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ParparVM Optimizations: Java on iOS now 2.8x Faster

ParparVM Optimizations: Java on iOS now 2.8x Faster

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TLDR: ParparVM is now up to 2.8x faster, and produces binaries that are 15%-20% smaller than before.

If you build your app for iOS today, you may notice a performance boost due to some improvements to ParparVM – the AOT compiler we use to build Codename One apps for iOS. Read on for a short history of ParparVM, as well as some details about these improvements.

A Brief History Of ParparVM

In the beginning, Codename One used XMLVM to build apps for iOS. It worked by converting Java byte-codes into its own XML representation, and then converting that XML into C-code. Unfortunately XMLVM was an academic project, and was announced in 2014 that development on it would be discontinued. We were faced with a choice. Do we continue to use XMLVM and simply support it ourselves, or do we migrate to something else. At the time RoboVM was an exciting new technology that compiled Java to LLVM and could produce iOS apps. I had also created a proof of concept port using Avian, an AOT compiler for Java that could produce iOS binaries. A fourth option, which seemed overly ambitious at the time, was to create our own tool from scratch. Ultimately, that is the avenue that was chosen, and ParparVM was born.

Why Didn’t We Choose Avian or RoboVM?

At the time it may have seemed like a logical choice to go with RoboVM, but this was deemed not an option because it was extremely important that we be able to use Apple’s official tool-chain for building apps. That would ensure that we wouldn’t hit a dead end. A key requirement of ParparVM was to produce actual X-code projects that could be built using Apple’s tool-chain. This had several benefits. In addition to “future-proofing” us in the case that Apple might start rejecting apps that didn’t use the official tools, it provided the ability to use Apple’s mature tools for profiling and debugging if needed.

In the Beginning: A Stack-Based VM in C

In the beginning ParparVM generated a faithful representation of java’s stack-based virtual machine in C-code. This made it very easy to verify the correctness of the code. Using our own stack also enabled us to implement a highly efficient, concurrent garbage collector that would avoid pauses. XMLVM had used the Boehm conservative garbage collector that would need to “stop the world” to collect garbage. ParparVM, in contrast, uses its own concurrent Mark-sweep garbage collector that very nearly eliminates all such pauses.

Once this was stable, we started introducing a few optimizations for common sequences of stack instructions. E.g. A statement like:

return 1;

in Java would produce bytecodes to:

  1. Add “1” to the stack.

  2. Pop “1” off the stack and return it.

Clearly, it would be better for the resulting C code to simply return 1, just like the Java code, so ParparVM would optimize cases like this to do just that.

However there were multitudes of other cases that we left unoptimized. E.g. The instruction:

int result = 20 + this.height * width;

would generate 7 stack operations. The C-compiler (LLVM) would help optimize this a bit, but there is only so much it could do.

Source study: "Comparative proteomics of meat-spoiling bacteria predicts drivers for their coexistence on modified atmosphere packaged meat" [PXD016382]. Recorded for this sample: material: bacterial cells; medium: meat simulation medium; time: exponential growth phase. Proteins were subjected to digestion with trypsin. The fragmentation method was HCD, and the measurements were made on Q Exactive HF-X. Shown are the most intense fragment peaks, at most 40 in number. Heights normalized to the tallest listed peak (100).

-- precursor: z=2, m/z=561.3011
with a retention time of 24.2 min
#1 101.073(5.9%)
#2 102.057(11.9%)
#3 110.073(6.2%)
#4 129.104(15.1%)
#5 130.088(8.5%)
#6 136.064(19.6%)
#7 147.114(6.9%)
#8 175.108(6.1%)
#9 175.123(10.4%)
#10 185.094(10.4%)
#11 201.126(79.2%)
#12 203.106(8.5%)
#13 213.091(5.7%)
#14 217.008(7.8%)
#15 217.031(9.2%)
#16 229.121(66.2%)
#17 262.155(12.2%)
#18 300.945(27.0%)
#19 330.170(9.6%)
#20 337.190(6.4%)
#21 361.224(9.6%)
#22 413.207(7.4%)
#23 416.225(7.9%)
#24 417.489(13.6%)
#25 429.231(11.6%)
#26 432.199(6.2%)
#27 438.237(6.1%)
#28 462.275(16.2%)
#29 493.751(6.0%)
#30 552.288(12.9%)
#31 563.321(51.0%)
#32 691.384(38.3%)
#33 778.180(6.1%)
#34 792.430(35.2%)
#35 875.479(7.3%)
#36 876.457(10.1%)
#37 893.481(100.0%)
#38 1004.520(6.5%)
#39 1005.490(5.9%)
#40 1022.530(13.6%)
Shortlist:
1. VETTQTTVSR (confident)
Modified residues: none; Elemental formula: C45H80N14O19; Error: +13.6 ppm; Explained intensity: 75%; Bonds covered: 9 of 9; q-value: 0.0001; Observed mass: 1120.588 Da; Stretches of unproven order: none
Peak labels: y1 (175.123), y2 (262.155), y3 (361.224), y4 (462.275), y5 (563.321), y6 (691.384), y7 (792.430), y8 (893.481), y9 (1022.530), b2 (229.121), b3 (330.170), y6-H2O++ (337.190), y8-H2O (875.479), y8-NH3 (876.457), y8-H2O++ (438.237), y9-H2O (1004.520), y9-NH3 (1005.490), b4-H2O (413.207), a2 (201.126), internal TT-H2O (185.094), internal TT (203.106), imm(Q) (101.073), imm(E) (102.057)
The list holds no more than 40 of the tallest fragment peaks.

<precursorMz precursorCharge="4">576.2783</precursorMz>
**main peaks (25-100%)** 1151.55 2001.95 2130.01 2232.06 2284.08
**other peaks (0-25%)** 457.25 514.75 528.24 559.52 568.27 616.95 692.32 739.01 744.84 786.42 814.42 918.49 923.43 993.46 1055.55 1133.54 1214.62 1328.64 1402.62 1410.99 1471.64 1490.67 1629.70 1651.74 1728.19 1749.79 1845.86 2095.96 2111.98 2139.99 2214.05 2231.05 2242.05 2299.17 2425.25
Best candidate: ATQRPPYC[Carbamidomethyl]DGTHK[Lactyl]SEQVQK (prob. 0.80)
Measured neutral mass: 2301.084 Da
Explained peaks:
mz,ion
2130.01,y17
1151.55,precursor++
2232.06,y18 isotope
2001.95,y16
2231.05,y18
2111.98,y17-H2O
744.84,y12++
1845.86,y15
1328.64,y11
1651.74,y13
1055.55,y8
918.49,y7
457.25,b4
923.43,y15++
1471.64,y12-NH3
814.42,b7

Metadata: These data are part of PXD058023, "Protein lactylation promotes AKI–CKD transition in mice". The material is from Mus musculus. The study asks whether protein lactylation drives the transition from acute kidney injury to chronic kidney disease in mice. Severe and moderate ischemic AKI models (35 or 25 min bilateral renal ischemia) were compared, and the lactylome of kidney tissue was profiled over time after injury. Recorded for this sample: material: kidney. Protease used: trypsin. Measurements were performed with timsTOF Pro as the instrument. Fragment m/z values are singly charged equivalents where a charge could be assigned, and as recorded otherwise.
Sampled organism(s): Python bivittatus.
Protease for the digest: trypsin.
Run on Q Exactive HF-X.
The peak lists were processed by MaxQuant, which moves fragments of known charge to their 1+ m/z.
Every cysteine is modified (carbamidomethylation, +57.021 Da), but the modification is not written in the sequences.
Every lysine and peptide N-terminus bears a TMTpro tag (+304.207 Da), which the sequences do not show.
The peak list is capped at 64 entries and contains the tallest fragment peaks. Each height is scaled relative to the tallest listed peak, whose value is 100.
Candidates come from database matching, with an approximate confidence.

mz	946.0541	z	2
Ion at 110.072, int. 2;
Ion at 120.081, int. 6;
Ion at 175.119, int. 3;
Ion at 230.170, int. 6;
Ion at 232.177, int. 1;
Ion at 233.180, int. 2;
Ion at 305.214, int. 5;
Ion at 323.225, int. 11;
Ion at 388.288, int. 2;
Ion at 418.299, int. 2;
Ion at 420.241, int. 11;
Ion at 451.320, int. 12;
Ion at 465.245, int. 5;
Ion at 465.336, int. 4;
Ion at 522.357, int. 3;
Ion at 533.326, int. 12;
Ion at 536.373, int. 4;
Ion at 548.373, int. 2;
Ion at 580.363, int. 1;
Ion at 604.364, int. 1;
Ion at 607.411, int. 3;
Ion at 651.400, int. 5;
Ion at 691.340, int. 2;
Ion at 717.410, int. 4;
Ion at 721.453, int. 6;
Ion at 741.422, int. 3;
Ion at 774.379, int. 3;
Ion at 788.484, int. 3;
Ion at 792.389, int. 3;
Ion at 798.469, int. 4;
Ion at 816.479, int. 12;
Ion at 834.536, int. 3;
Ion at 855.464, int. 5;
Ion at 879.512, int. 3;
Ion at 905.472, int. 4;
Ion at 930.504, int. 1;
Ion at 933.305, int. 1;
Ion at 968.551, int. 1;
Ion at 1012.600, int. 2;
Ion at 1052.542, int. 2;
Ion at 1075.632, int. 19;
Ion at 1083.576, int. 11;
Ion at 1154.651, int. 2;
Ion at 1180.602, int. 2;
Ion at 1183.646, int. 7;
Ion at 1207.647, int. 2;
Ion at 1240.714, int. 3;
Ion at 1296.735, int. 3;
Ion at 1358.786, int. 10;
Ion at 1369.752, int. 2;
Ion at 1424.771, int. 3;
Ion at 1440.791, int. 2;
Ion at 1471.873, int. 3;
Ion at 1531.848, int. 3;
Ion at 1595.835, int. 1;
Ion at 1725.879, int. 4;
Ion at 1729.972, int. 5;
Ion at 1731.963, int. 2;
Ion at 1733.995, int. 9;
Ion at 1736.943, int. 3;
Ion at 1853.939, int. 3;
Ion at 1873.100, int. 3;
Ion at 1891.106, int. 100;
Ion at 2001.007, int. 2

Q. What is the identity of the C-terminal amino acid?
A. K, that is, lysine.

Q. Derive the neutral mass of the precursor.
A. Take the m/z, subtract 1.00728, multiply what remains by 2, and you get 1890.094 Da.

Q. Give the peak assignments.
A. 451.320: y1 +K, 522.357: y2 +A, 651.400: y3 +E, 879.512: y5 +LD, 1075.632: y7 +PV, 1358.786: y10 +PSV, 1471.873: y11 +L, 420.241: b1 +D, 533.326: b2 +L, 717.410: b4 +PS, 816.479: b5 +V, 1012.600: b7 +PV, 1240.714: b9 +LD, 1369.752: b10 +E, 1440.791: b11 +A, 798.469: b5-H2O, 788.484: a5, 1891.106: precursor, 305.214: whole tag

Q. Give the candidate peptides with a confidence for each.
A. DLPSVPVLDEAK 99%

Things like this would cause ParparVM to perform poorly in some micro benchmarks, but it didn’t factor in to actual perceived app performance and user experience because most of the critical code (especially related to UI and graphics) is written in native C code, and 90% of CPU time is spent in that code.

Implementing Key Methods in Native C

Once ParparVM was stable, we started optimizing common use cases by implementing “important” methods in native code. Many Math, String, and StringBuilder methods were implemented in native C since those are core to many applications. As users presented use cases that didn’t perform well (usually in crunching large amounts of data), we would profile and ease the bottlenecks by implementing more things natively.

By the time Codename One 3.4 was released, general performance had improved dramatically. Native implementations of String methods made the most common data tasks (parsing JSON and XML) almost on par with native code. If an app needed additional performance for certain tasks, they could always use native interfaces to get a boost.

There remained much low-hanging fruit for optimizing the actual generated C-code produced by ParparVM, this was placed on the back-burner since performance for key use cases had already been optimized with native code directly – and perceived performance, which related mostly to graphics rendering, did not depend on java code to a great extent.

Present Day: A New Reason to Revisit Optimizations

ParparVM remained largely unchanged and stable through Codename One 3.5 and 3.6, but recently we ran into an issue where clang was having difficulty compiling very large C methods. This gave us some motivation to optimize some of the generated C-code again. This time, the impetus was a desire to reduce the size of the generated code.

The use case that we were provided with included hundreds method invocations to construct a GeneralPath. Each java instruction looked like:

((GeneralPath) shape).curveTo(105.305275, 167.71288, 105.24711, 168.68971, 105.457146, 169.88364);

The resulting C-code for each of these would be over 20 lines of code. It would add the shape and each of the numbers to the stack, then call the function which would unwind the stack.